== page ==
Friday, 25 December 2009

One porter, one cider and one beer or Christmas Eve in the graveyard

I don't know what he was singing but everything stopped, the bells, the chatter, the wind in the grass. Everything except the backlit clouds stopped a moment to hear his song. We were sitting in the graveyard drinking, we had about twelve people, two guitars and one tambourine, we had beer bottles in brown paper bags and a thirst for howling out songs. It wasn't until I decided I had better go home, after Madam Squeeze and I picked out our careful moonlit way through trees, over fallen grave stones and down a path towards the gate that I remembered there was such a thing as churches.

The big church near the graveyard gates was busting at the seams with the bespectacled and the solemn. We snuck into the vestibule as the congregation rose as one and began singing a slow and ancient song. I had grass stuck on my dress and tinsel sticking out of my hair. I was holding three empty bottles, one porter, one cider and one beer. The stench of cigarette butts coming out of the empty beer bottle would have knocked out a lesser mortal than me but I felt quite sure that while I was happy to sit an old grave and drink beer and sing I wasn't happy to leave the empty bottles there. The song was slow and ancient and though they must have numbered in the hundreds I could hear above their voices that good old racket coming from the back of the graveyard where Spencer was perched on a headstone leading his own small congregation in song.

I sat at the edge of the circle in the graveyard tonight, lying on the grass to sip cider and puff smoke at the impossibly fast clouds moving across skies, trees and moon. Spencer and Madam Squeeze were there, Madam sitting comfortably beside me, Spencer perching up high strumming out songs. The rest of them howled, sang and rattled with their accustomed abandon, some of them waltzing like the possessed in a clearing. I'm not sure what I was doing, you can tell just by looking at me that I'm more careful with my heart, mind and songs. Some us of talked about ritual and the good urge for joining together in grief, joy, love and song. I wasn't quite ready to howl at the moon as the others do but I can tell you one thing, I'd rather be drinking on a gravestone than don my spectacles and stand in a congregation miming the art of music to what should have been a moving and ancient hymn but had instead the eerie effect of guilt, obligation, ironed trousers and isolation.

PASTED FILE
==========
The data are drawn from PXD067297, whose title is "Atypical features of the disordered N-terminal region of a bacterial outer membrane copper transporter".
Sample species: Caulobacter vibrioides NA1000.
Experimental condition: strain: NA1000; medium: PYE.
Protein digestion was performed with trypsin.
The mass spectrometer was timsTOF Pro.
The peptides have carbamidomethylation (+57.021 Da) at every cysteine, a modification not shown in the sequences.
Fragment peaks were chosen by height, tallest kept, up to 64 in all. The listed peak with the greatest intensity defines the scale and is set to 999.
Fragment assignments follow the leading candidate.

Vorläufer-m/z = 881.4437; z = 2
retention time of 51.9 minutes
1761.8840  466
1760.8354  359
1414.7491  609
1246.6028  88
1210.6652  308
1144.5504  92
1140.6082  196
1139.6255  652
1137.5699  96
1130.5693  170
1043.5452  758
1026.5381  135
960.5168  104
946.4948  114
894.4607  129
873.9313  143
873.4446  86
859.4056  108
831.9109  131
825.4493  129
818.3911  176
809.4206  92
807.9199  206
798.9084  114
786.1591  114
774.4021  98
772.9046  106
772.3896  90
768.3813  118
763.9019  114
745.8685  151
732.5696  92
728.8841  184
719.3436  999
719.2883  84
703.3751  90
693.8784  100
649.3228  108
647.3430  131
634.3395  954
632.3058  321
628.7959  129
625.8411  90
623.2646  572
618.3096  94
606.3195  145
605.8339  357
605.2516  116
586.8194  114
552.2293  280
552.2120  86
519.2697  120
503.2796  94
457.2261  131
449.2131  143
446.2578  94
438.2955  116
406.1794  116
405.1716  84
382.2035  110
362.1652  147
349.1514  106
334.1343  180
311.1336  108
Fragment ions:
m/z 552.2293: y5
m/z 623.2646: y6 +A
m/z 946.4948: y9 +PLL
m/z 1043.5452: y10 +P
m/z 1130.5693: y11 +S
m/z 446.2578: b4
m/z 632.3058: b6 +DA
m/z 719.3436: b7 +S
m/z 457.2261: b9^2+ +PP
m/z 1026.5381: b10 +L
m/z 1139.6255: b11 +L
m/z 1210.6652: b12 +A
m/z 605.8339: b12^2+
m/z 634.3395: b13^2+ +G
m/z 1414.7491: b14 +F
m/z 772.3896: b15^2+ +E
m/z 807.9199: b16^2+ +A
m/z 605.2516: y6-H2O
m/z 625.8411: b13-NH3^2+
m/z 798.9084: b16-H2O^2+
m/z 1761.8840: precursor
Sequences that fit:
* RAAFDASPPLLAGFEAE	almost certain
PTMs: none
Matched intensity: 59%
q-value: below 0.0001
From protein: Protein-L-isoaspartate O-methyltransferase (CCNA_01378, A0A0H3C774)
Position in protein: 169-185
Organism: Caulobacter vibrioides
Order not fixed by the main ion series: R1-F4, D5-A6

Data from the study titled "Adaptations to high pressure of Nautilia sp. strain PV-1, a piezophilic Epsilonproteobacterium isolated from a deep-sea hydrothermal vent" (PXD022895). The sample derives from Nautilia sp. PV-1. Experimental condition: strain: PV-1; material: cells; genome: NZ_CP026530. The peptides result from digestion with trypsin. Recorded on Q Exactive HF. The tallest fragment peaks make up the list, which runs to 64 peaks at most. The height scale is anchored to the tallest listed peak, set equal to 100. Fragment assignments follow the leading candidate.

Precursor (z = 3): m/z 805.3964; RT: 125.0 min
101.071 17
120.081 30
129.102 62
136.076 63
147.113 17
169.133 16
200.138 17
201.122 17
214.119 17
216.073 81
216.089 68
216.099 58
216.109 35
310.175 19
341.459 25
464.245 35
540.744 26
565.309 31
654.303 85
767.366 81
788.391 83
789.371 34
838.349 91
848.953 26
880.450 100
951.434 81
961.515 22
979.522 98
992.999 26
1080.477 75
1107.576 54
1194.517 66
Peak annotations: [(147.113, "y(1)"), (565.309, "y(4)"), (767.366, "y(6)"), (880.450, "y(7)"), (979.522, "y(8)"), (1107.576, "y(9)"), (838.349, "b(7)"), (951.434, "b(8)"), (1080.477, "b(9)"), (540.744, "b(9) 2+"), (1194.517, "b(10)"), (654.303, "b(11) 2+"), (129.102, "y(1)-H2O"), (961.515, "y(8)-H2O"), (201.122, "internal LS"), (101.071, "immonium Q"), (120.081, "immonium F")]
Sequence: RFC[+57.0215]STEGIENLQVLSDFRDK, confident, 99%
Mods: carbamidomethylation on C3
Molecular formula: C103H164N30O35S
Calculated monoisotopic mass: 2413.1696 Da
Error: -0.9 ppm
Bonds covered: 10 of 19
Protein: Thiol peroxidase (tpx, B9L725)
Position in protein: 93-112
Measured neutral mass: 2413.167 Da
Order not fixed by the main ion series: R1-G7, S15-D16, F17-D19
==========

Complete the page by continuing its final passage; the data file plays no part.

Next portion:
Thursday, 24 December 2009

Be bit merry

Makes things bright.

Some ideas are stupider than others

You can traipse all over this city wearing dark glasses and a green dress and still not find what you are looking for. I suppose it was hormonal but all the people on the bus made me want to weep, this was not listed as a possible side effect.

Monday, 21 December 2009

Yet another author

I was talking to this author at the bar, he was saying "people think who you are when you talk to people and eat food and clean your house, how you behave is who you are but it's not. Who you are is on the page."

I nodded politely until he wandered off. I felt like saying 'buddy you got no idea, I'm not even standing here, this thing you're looking at and talking to and is a fucking mirage, the only place I am at all is on the page, especially right now, in this moment, listening to you.'

Saturday, 19 December 2009

Apple Tragedy in a game of I suppose you know who wrote this

So on the seventh day
The serpent rested,
God came up to him.
"I've invented a new game," he said. 



The serpent stared in surprise
At this interloper.
But God said: "You see this apple?"
I squeeze it and look-cider." 



The serpent had a good drink
And curled up into a question mark.
Adam drank and said: "Be my god."
Eve drank and opened her legs



And called to the cockeyed serpent
And gave him a wild time.
God ran and told Adam
Who in drunken rage tried to hang himself in the orchard. 



The serpent tried to explain, crying "Stop"
But drink was splitting his syllable.